I once gave my husband the 
silent treatment for an entire week, at the end of which he declared, “Hey, we’re getting along pretty great lately!”
Dad, can you put my shoes on? No, I don’t think they’ll fit me.
I’ll call you later. Don’t call me later, call me Dad.
I am but just a simple shoutout to my readers. Have a good one =)
It’s 5 o’clock somewhere. Cheers!
Ahoy, lovely reader! Pretty soon you’ll be able to leave messages like this on here =)
Things happen only when somebody makes them happen.
If you say something it needs to be an improvement on the silence
Hope ya’ll having a good remaining day.
  • Hilary Swank on Pet Adoption, Positive Reinforcement… and Goats

    hilary-swank

    Did I really just ask a two-time Academy Award® winning actress if she was planning to adopt goats in the near future? Hmm. I sure did.

    I was given the opportunity to interview Hilary Swank for AvenueK9. When I was asked to do it, my gut instincts told me go for it, but there was a part of me looking for reasons at why I would be horrible! But, the better part of me told me that it’s once in a lifetime so what the hell!

    The day of the interview may have been the longest day of life, ever…it wasn’t happening until late afternoon, so I had an entire day of cruel anticipation. I practiced over and over what I would say because I am sure I would’ve become tongue tied and star struck, even if it was over the phone.

    I started struggling over how I would address her – Hilary? Ms. Swank? Do I ask her if I can call her Hilary? The freak out began. I had to remind myself to breath.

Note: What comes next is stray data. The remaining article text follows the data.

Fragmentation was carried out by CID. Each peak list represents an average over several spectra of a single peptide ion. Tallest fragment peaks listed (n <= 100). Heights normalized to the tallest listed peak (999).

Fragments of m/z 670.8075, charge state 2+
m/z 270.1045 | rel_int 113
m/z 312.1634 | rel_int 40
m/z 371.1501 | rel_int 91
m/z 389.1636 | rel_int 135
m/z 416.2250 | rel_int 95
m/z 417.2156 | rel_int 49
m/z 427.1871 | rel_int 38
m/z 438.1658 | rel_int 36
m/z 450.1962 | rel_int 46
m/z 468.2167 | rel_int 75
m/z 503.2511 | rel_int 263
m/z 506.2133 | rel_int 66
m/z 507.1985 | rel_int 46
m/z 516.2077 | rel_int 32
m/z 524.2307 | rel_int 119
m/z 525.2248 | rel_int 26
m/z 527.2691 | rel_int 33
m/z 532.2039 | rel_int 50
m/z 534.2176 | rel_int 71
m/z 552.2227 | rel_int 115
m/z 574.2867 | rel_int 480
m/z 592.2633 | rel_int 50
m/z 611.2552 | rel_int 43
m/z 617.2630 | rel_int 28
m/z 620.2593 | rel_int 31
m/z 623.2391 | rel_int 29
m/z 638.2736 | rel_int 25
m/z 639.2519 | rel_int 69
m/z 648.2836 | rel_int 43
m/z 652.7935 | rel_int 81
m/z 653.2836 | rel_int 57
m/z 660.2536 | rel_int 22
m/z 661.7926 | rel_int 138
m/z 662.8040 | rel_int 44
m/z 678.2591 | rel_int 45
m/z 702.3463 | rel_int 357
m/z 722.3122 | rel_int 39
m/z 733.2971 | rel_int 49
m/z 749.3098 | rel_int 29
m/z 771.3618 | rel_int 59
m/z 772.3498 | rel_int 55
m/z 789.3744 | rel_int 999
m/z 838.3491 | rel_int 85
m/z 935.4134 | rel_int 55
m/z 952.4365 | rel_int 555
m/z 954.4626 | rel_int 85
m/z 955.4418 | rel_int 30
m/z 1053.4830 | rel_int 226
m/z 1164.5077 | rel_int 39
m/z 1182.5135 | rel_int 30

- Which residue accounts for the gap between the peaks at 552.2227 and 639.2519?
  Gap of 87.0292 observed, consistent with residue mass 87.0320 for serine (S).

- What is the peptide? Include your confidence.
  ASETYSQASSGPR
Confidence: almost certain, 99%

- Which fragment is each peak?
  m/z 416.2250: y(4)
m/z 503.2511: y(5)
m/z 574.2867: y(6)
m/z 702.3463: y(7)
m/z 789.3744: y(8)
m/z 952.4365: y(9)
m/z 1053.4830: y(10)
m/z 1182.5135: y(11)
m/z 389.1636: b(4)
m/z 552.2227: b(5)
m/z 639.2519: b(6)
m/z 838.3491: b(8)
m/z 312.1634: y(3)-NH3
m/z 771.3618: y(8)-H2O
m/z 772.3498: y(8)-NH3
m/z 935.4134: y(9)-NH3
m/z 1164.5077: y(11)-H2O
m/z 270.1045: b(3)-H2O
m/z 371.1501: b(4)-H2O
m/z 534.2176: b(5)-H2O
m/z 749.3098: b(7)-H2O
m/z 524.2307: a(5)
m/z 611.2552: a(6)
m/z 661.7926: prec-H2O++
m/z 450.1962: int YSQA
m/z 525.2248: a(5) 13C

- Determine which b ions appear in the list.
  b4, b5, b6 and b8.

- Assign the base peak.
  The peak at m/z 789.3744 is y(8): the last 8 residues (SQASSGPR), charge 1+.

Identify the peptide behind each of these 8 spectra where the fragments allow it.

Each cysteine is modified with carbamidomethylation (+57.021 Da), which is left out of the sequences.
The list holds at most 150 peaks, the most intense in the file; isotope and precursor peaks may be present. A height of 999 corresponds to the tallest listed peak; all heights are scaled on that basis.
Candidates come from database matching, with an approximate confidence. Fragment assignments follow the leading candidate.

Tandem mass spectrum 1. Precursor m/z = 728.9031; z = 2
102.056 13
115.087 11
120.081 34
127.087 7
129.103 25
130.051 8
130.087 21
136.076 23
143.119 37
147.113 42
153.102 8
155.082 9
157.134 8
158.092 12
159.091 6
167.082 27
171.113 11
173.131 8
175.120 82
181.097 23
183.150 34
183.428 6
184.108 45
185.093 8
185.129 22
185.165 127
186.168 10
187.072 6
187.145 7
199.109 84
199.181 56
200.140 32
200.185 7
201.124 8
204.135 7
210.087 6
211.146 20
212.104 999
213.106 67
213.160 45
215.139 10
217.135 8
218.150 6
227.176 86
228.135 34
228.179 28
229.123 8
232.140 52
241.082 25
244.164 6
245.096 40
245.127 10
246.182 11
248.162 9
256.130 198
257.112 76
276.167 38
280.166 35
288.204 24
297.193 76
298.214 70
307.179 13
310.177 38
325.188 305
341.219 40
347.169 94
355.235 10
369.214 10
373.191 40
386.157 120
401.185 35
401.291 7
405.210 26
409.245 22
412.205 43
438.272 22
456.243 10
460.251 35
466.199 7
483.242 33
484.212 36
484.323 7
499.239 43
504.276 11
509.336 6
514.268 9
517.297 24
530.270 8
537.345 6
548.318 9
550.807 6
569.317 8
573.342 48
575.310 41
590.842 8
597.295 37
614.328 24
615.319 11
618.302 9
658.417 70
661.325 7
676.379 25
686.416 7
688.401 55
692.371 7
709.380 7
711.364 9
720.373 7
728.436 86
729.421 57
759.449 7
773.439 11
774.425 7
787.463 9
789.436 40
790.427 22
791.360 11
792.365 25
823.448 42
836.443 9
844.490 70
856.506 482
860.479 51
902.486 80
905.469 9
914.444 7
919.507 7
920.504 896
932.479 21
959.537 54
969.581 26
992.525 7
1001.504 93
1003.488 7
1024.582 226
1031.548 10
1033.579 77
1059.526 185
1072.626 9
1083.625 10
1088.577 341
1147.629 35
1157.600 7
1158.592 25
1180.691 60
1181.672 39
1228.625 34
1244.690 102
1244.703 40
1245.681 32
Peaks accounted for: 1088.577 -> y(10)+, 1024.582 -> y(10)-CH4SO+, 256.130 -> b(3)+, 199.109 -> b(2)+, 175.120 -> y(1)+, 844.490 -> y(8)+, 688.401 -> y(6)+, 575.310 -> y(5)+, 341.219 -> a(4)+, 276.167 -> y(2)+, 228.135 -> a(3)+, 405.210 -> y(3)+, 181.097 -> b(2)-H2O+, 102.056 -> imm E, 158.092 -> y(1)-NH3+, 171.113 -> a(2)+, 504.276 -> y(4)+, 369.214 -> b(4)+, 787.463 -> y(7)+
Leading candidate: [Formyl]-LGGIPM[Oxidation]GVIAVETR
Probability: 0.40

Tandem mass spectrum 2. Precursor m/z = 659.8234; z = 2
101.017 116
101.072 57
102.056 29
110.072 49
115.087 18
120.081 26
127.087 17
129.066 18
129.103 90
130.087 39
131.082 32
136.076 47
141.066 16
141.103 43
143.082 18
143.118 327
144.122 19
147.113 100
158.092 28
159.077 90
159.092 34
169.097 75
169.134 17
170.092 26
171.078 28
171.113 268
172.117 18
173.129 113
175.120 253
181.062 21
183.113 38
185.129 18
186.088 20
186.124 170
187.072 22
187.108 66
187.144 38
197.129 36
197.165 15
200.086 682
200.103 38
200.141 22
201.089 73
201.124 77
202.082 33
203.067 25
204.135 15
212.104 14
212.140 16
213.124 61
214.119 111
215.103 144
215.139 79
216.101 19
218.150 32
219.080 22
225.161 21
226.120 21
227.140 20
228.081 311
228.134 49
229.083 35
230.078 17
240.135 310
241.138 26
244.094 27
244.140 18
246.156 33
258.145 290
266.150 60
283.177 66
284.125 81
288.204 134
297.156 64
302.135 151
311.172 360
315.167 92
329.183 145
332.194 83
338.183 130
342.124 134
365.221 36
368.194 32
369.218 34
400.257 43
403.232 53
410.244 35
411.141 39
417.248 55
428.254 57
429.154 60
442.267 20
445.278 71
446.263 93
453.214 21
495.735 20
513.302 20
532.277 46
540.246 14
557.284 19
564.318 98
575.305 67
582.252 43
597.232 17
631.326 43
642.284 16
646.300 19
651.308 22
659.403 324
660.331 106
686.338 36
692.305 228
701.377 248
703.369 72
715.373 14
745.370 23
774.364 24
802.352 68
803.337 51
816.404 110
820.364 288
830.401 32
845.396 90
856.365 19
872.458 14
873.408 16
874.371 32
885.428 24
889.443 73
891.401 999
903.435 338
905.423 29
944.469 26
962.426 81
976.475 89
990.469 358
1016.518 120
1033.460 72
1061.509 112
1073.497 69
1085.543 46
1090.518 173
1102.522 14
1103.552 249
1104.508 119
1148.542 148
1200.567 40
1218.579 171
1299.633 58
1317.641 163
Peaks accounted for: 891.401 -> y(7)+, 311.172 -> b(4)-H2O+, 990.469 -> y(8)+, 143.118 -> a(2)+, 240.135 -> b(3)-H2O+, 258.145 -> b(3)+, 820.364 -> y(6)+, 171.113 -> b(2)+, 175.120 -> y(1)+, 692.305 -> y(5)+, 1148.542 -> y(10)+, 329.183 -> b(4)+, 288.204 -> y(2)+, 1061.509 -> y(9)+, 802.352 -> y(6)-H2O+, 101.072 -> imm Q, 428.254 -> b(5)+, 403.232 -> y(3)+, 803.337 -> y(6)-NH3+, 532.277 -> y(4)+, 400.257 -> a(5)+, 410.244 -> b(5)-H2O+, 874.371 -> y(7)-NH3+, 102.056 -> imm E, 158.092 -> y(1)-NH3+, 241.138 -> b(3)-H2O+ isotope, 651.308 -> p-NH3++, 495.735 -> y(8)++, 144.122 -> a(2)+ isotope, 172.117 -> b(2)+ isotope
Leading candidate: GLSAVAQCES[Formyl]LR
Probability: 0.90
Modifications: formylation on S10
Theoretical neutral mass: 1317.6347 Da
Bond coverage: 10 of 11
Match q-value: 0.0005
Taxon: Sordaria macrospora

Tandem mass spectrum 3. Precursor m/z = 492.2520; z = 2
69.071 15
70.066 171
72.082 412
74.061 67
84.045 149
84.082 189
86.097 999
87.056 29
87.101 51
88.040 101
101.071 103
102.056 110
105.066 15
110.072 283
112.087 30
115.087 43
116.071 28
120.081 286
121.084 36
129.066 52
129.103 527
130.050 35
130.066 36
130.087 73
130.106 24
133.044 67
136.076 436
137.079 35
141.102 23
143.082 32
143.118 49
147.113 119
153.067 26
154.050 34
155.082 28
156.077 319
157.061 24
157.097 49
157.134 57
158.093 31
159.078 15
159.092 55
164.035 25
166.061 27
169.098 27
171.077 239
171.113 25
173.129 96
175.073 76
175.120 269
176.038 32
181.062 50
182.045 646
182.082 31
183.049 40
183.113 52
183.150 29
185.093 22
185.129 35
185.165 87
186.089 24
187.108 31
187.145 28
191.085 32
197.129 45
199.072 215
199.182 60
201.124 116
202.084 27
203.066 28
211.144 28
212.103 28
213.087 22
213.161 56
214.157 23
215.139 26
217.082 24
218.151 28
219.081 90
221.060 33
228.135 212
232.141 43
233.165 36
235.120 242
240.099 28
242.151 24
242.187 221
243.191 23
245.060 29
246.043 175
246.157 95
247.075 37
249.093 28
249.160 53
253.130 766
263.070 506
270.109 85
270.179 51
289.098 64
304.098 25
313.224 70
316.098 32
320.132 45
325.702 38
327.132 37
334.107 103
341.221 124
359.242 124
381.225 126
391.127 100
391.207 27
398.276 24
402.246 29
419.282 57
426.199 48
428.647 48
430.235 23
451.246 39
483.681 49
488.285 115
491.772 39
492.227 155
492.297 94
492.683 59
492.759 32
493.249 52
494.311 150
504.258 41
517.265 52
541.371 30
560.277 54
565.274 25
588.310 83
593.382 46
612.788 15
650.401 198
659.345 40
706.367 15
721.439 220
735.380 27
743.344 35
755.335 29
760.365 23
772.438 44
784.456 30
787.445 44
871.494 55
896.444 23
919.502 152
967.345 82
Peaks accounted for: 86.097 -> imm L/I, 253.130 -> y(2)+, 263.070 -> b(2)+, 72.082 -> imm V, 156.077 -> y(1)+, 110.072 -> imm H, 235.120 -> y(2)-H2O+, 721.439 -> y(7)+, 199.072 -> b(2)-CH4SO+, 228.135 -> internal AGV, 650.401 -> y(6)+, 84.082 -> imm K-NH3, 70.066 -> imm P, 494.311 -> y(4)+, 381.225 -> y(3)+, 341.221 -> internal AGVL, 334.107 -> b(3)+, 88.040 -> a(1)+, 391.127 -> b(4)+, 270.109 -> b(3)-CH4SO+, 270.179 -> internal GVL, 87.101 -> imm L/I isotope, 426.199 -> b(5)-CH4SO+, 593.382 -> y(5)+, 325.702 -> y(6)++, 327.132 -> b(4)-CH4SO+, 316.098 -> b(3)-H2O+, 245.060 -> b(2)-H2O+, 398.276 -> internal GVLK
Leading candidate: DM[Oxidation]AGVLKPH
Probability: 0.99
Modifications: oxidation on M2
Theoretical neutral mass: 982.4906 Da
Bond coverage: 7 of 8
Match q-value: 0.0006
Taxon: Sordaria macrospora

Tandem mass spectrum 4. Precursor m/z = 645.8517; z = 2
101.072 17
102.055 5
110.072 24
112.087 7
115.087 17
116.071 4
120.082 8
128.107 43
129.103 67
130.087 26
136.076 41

I started preparing myself for all the basics, googling her and researching her involvement with the Iams’ Home 4 the Holidays campaign. As a dog owner and lover myself, I found it inspiring that she took time out of her busy schedule to help the Iams’ cause, finding loving homes for 1.5 million pets.

    Hilary has provided a loving home to various animals throughout her life, including cats, dogs and birds. I was given the chance to ask her a few questions about the inspiration behind her work and pet adoption.

    When asked what the hardest part about raising an adopted [pet] was, Hilary said there was no difference between whether the pet was adopted or not. Adoption is the responsibility of sharing life with an animal and bonding with the animal. It all starts with proper training.

    Hilary’s advice for first-time pet adopters is to get in there and train them. She prefers to use positive training versus negative. Such that, if they are doing something correctly and behaving well to give them a treat and positively reinforce their behavior instead of correcting them only when they are misbehaving.

    She believes proper training will help create and strengthen the bond between you and your pet.

    Hilary’s busy schedule puts her on the road often, thus she travels with her pets. I asked how her pets adapt to traveling she said, like any person, they get used to it as well. The most important thing is to create a safe environment for the pets to retreat to.

    I didn’t know what to expect going into the interview. I’ve seen plenty of her work and she is an amazingly talented actress, as well as interviews with her on TV, which she is always so gracious, sophisticated and composed. It’s safe to say I was intimidated. But, luckily, she was exactly as I anticipated – kind, sweet and very easy to talk with. I was told it would only be a five-minute interview, which I’m not sure if it was because somehow words exploded from my mouth quicker than I would’ve liked, but after I got my prepared questions in, I decided to keep going until someone stopped me or I totally ran out of things to say.

    The conversation got easier along the way, her passion for animals goes beyond just a job, you could tell she truly believed in the cause. While many think that pet adoption is limited to dogs, cats and birds – Hilary says there are plenty of other animals who also need loving homes such as chickens, goats, rabbits, etc. She absolutely has plans to adopt other pets in the future; with hopes of adding chickens to her family, however, as far as goats go – probably not, she doesn’t have enough land for them.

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